Flashback: What Role Do 501(c)(4)s Play in Campaign Finance?

July 17, 2018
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by Patrice Taddonio Digital Writer & Audience Development Strategist

The exterior of the Internal Revenue Service (IRS) building in Washington, in a March 22, 2013 file photo. (AP Photo/Susan Walsh, File)

The U.S. Department of the Treasury and the Internal Revenue Service have issued new guidance relaxing rules on what some tax-exempt groups must disclose to the IRS.

The guidance, released July 16, applies to organizations including 501(c)(4)s, a category of nonprofits that FRONTLINE and APM’s Marketplace reported on in the 2012 campaign finance documentary, Big Sky, Big Money — and that have been a focus of concerns over “dark money” in post-Citizens United politics. Previously, these groups were not required to report their donors publicly. Now, according to the guidance, they can keep their donors secret from the IRS as well.

“It is important to emphasize that this change will in no way limit transparency,” U.S. Treasury Secretary Steven Mnuchin said in a press release. “The same information about tax-exempt organizations that was previously available to the public will continue to be available, while private taxpayer information will be better protected.”

Nonprofit 501(c)(4) groups originally won their protected status because their primary, stated purpose is social welfare. But as the film from FRONTLINE and Marketplace explored, in the run-up to the 2012 election season, some of these groups took on a more prominent position in politics for their ability to fund a surge of ads while keeping their money trail hidden.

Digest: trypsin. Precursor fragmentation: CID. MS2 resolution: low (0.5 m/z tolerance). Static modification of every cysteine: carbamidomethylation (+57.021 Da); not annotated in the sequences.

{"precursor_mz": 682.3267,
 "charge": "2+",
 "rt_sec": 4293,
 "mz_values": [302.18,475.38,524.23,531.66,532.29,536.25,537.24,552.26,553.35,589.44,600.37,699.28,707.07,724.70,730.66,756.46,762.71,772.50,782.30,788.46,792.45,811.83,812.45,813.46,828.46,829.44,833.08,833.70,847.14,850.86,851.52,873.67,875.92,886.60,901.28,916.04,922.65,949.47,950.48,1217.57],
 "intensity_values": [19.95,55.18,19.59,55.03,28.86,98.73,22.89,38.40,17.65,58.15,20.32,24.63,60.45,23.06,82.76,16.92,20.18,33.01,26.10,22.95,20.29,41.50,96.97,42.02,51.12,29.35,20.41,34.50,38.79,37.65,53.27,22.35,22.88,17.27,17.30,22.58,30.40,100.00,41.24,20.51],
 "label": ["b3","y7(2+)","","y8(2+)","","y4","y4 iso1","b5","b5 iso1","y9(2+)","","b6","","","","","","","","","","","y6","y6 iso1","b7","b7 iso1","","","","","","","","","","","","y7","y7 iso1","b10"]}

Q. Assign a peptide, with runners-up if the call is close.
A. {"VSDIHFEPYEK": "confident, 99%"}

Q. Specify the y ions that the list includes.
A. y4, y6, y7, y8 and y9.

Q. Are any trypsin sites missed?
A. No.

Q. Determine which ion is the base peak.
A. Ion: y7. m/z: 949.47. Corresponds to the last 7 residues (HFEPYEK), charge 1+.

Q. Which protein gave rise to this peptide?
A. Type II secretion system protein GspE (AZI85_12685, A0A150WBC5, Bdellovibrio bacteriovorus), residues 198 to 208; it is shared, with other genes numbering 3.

As FRONTLINE reported at the time, these nonprofits must report some of their activities to the FEC — including how much they spend on ads directly advocating for or against a candidate. But they’ve sometimes been able to avoid even that by arguing that their ads are instead focused on issues.

In this excerpt from Big Sky, Big Money, see why 501(c)(4)s became players in the political scene, follow correspondent Kai Ryssdal as he tries to track down the 501(c)(4) behind one ad in Montana — and learn about the “magic word test” that has sometimes been applied to determine whether an ad qualifies as an election ad or an issue ad.

For more on 501(c)(4)s, Citizens United, and campaign finance in the U.S., stream Big Sky, Big Money in full, for free, online on FRONTLINE’s website.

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